DURING the summer, the Guardian newspaper told the world the secret of York’s tansy beetle.

You probably think that’s not a secret as the existence of this rarest of Britain’s beetles is well known in and around York, as well as the fact that it can only be found along a stretch of the River Ouse including York.

But if you don’t happen to be from York, until the Guardian devoted an entire day’s Country Diary to it, you would probably have been totally ignorant of its existence.

I can say that because when I tried to find out more about it from one of the numerous guides to Britain’s insects, there was not a mention of it in any of them, whether they were small pocket, rucksack or only-use-at-home size.

Nowhere could I find the tiny creature, either under its English or its Latin name.

This, I thought, required the instant and urgent attention of the Lord Mayor of York, so that she could write an official letter of civic outrage and indignation to all the publishers that produce nature books in Britain, demanding that they immediately bring out new editions including the tansy beetle.

York Press:

The Tansy beetle

How dare they overlook York’s claim to fame in the natural history world?

But then I began to think through the consequences and to realise that perhaps it is better that our beautiful tiny iridescent flying marvel remains more or less unknown.

Suppose it was included in the various guides.

They would have to mention how rare and unique it is, which would inevitably bring hordes of connoisseurs of the unusual and rare.

The combined feet of the hordes would, sooner or later, trample down the tansy that our beetle depends on for its food. It could not survive such an influx of visitors.

Sometimes, the beauties of nature need protecting from those who genuinely love them.

As the schools reopen following the long summer break, those who protect our countryside are preparing to find out exactly what the boots and shoes of holidaying families have done to the paths of our Dales, our Moors and our coast since spring this year.

I’m sure that most of the feet do their best to leave no trace of their passing.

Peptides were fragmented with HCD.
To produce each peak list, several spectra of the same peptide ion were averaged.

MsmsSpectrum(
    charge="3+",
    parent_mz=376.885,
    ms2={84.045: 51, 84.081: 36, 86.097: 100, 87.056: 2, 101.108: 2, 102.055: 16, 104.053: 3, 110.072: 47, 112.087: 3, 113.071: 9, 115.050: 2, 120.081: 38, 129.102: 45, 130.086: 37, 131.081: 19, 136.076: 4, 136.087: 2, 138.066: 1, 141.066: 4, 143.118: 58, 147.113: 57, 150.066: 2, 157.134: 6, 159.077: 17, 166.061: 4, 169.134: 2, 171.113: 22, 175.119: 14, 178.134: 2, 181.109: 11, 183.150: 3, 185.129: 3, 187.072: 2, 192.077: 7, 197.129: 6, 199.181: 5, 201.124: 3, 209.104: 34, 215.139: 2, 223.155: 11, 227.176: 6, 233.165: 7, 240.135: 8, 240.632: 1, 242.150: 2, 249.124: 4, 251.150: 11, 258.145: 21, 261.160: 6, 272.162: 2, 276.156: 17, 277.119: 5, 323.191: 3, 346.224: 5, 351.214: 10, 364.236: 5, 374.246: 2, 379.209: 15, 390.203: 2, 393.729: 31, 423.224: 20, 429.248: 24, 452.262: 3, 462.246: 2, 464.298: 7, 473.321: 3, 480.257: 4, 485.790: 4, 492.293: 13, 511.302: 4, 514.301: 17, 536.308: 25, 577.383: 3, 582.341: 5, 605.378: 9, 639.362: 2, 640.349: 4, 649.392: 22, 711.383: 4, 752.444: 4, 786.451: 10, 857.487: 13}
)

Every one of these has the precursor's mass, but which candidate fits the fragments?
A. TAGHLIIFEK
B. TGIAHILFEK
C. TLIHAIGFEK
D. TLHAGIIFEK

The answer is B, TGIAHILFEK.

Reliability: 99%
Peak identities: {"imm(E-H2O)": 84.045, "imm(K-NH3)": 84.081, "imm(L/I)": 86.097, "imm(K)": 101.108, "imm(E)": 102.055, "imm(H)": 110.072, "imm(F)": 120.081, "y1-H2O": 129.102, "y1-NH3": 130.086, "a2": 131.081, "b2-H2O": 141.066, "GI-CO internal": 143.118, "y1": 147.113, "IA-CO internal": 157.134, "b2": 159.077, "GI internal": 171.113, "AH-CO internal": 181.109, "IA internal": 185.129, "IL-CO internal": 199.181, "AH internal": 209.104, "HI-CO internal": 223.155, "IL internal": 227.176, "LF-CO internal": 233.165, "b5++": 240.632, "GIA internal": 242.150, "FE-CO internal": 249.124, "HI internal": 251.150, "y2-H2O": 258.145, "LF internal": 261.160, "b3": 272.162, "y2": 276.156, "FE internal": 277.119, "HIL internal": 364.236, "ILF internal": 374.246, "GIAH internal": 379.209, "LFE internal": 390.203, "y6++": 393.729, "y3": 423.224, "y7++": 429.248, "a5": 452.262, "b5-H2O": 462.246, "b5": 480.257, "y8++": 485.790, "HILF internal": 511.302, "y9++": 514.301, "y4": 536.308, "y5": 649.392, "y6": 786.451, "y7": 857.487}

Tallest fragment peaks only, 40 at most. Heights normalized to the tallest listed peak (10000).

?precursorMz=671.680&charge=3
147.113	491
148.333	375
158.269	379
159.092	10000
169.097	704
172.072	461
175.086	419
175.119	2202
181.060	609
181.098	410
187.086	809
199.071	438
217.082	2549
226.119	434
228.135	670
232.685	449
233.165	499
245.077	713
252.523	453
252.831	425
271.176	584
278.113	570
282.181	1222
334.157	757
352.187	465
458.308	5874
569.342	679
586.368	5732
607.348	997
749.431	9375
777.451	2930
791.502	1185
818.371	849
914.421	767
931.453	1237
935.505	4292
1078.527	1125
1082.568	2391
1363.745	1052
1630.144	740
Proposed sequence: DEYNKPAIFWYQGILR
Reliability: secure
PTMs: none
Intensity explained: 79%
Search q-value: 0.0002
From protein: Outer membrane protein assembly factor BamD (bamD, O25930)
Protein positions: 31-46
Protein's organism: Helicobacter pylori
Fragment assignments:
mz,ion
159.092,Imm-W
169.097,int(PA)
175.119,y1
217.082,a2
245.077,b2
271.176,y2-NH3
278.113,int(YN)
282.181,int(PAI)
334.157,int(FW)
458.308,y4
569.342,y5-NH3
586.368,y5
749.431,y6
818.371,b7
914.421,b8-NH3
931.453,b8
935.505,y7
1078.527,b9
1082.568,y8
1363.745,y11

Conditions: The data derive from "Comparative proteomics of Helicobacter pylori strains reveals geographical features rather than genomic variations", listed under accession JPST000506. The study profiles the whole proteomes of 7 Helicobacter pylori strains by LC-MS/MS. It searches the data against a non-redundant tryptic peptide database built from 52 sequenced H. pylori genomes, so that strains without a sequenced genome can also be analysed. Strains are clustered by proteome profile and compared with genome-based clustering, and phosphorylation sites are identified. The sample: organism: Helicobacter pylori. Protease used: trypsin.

But inevitably every step they take wears down the paths and gradually harms the beauty their owners have come to seek.

As tens of millions of feet depart en masse for the towns and cities, behind them decisions have to made about which sections get money to ensure that the erosion created by the human race can be halted and what can be done for all those miles for which, in these days of austerity, there is simply no money for repairs.

Decisions will also have to make on which paths can no longer be used or where they can be rerouted to give the ground a chance to rest and restore itself.

Over the coming months, the park rangers and their staffs will be repairing the paths and getting them fit to receive next summer’s umpteen million pairs of boots and shoes.

Then, next autumn, the whole process will have to start again. This is on top of the work needed to repair the damage caused by our climate, the downpours, the gales and the winter snow and ice and the tidal erosion along the coast.

We can’t stop people enjoying our hills and coasts, nor would I want to, and they have space to spread out the damage so that no area is permanently harmed.

But a tiny rare six-legged delicate creature with a conservation status of “critical” is different.

If the Lord Mayor is reading this, would she kindly ignore all I have written about the publishers and insect guides. I’m sure she has far more important things to do than write letters about a lack of general public awareness of the tansy beetle.

Here in York, it is among friends who know what it needs and are intent on giving it a better chance of long term survival.

And would The Guardian please leave our beautiful little beetle alone – until we in York say it is ready to meet the world.